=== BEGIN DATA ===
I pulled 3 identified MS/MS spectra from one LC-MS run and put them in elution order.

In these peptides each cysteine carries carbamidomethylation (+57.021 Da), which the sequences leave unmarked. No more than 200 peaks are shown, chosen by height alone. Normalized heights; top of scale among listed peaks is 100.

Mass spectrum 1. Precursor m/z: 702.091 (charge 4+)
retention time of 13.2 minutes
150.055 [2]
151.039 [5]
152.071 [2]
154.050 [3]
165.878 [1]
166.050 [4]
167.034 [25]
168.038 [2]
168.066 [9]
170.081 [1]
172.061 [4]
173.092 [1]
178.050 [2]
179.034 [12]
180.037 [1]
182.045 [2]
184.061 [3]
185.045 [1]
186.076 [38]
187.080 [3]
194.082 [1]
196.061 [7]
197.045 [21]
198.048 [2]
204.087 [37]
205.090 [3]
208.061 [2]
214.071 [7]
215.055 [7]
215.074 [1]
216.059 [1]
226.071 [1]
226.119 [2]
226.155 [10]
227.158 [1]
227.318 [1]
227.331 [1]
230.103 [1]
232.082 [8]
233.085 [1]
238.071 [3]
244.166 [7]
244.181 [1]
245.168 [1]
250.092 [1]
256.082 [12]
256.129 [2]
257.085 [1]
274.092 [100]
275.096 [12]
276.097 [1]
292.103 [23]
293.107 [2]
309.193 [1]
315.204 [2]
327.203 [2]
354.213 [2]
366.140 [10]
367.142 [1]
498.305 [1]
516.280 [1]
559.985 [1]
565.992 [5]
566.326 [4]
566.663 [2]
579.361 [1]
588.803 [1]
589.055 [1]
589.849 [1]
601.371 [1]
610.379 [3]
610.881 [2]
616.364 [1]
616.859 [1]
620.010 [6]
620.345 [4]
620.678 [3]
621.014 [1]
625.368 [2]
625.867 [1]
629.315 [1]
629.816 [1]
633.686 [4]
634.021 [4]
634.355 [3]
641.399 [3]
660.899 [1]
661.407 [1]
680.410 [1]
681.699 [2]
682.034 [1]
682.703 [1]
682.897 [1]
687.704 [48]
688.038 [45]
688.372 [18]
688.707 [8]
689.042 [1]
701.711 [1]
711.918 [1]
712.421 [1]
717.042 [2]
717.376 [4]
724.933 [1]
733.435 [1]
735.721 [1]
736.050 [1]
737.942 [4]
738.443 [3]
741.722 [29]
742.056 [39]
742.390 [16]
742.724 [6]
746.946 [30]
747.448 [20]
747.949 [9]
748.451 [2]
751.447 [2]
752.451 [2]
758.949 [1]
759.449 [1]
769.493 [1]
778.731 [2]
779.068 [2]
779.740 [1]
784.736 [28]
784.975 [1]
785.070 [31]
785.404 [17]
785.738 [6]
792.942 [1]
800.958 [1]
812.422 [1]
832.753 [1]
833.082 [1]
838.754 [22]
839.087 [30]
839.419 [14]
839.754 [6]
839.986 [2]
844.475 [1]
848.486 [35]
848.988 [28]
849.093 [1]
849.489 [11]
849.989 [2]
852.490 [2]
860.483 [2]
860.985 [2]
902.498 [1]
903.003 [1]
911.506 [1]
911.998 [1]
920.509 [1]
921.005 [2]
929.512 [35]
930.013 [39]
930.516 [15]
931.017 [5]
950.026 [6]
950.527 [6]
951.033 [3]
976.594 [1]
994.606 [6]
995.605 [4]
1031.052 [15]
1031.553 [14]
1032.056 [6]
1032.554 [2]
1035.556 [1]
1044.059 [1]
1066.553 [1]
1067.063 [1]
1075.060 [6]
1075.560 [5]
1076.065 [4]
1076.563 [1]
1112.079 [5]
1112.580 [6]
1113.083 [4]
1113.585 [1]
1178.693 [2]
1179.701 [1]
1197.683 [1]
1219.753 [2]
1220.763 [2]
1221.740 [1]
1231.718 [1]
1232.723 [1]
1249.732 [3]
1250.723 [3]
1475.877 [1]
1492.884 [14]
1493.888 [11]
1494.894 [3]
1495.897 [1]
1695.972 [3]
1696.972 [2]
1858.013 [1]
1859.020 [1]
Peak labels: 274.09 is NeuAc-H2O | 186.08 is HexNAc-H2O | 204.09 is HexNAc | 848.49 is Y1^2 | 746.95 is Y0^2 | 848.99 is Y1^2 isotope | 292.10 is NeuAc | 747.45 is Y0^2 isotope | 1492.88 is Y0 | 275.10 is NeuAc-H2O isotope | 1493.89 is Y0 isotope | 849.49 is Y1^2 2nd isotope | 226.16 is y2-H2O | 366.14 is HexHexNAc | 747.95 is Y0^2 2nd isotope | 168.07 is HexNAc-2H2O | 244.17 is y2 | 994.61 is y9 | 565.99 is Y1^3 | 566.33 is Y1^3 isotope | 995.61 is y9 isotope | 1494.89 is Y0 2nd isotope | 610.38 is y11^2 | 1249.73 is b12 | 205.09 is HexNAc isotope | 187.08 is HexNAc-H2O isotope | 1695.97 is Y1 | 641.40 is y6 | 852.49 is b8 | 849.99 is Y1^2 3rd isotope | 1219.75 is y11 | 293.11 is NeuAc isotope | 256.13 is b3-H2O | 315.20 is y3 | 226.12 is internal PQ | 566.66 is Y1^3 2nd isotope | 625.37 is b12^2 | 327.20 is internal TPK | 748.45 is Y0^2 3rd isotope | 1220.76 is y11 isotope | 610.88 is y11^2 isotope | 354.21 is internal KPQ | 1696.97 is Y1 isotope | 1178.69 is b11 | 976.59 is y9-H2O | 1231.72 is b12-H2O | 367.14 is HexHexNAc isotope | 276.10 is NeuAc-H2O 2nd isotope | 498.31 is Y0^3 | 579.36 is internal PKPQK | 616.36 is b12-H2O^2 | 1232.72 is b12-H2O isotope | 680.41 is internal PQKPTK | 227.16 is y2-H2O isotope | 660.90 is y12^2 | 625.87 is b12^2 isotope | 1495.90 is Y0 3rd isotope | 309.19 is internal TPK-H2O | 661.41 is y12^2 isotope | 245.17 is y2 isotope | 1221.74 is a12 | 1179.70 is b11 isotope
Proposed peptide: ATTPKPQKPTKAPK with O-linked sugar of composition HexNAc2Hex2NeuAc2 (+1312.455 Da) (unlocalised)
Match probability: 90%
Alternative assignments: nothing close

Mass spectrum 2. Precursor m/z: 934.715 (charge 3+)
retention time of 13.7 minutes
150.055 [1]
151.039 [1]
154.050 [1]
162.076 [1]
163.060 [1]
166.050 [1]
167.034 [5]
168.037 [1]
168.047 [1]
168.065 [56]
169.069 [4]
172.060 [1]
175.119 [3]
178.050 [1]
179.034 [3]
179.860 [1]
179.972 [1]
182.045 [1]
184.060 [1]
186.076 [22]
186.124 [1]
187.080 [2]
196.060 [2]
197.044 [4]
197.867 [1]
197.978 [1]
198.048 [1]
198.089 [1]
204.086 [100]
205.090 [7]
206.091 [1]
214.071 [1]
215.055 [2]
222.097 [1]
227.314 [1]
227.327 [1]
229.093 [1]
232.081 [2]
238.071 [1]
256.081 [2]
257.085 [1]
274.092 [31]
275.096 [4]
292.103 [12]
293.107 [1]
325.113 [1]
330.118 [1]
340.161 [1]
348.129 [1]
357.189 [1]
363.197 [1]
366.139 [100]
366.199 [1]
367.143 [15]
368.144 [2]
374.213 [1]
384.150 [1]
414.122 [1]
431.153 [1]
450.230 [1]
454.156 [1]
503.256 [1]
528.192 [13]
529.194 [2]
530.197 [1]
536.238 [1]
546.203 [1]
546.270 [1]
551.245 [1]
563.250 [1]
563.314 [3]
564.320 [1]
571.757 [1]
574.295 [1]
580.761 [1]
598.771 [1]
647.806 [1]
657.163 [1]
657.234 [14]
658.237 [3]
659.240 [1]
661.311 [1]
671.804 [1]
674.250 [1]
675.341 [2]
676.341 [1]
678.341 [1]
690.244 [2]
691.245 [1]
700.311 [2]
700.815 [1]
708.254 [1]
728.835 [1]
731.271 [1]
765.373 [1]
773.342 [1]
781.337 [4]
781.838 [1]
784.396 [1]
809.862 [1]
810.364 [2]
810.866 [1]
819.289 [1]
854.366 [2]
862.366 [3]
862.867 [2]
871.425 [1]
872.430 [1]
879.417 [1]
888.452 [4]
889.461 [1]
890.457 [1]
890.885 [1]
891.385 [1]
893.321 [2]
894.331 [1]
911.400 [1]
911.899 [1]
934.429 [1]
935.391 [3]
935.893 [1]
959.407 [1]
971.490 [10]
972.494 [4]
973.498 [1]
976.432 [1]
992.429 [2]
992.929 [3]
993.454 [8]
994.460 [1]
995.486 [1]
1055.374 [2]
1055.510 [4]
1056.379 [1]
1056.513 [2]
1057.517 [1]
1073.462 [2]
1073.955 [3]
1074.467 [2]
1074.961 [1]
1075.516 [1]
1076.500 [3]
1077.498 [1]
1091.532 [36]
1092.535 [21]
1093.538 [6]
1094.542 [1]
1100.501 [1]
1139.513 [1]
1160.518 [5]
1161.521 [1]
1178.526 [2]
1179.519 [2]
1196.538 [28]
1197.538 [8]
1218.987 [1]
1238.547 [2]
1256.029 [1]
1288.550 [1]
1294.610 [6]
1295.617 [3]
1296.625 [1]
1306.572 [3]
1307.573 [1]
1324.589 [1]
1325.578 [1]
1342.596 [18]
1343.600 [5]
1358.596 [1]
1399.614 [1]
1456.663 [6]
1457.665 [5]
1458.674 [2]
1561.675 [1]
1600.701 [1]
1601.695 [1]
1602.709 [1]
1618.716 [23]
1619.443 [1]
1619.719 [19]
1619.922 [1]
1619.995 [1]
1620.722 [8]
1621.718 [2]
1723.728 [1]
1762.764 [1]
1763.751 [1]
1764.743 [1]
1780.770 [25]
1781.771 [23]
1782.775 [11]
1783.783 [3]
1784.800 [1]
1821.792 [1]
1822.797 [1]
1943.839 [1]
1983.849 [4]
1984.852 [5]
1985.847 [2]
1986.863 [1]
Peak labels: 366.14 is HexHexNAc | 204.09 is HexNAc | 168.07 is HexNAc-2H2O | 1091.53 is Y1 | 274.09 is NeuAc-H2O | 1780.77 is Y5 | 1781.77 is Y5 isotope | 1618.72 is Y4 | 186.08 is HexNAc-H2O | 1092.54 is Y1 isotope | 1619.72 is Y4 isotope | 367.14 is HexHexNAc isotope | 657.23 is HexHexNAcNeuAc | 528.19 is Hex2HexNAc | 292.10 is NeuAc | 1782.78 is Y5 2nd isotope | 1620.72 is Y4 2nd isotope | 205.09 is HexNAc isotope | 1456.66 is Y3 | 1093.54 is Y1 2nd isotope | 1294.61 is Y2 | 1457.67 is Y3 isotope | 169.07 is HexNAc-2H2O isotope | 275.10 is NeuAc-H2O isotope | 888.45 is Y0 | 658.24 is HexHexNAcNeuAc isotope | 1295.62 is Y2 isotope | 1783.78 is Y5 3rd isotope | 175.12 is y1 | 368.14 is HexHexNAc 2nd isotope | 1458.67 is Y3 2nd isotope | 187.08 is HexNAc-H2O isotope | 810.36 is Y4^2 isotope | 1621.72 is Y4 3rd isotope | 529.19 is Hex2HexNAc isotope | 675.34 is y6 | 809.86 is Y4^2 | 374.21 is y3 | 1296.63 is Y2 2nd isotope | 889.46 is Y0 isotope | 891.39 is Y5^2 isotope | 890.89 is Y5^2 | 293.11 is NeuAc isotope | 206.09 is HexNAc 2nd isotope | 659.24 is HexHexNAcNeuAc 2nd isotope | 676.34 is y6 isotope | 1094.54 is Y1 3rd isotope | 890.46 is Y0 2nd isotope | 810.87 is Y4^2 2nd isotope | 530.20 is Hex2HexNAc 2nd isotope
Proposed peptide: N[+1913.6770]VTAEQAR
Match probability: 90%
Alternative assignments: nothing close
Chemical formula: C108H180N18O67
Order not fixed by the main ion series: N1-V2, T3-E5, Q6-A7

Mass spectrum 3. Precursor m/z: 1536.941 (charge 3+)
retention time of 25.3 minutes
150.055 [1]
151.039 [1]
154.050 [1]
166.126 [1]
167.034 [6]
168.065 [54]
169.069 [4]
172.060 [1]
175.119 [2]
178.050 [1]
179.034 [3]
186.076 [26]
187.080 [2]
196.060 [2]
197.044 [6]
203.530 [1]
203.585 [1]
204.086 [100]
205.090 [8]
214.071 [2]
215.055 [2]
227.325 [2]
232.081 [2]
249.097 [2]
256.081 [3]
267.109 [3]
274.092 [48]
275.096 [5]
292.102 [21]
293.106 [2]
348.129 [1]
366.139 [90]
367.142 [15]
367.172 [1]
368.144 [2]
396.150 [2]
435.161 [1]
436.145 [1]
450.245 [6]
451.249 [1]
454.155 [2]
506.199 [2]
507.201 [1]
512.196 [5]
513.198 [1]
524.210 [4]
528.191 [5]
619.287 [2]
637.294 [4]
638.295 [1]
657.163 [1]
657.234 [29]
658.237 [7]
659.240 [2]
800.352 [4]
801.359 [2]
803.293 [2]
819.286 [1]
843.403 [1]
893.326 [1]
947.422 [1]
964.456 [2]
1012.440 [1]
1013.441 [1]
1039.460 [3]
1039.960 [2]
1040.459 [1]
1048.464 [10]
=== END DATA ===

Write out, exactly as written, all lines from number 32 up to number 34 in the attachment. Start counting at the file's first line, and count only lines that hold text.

214.071 [7]
215.055 [7]
215.074 [1]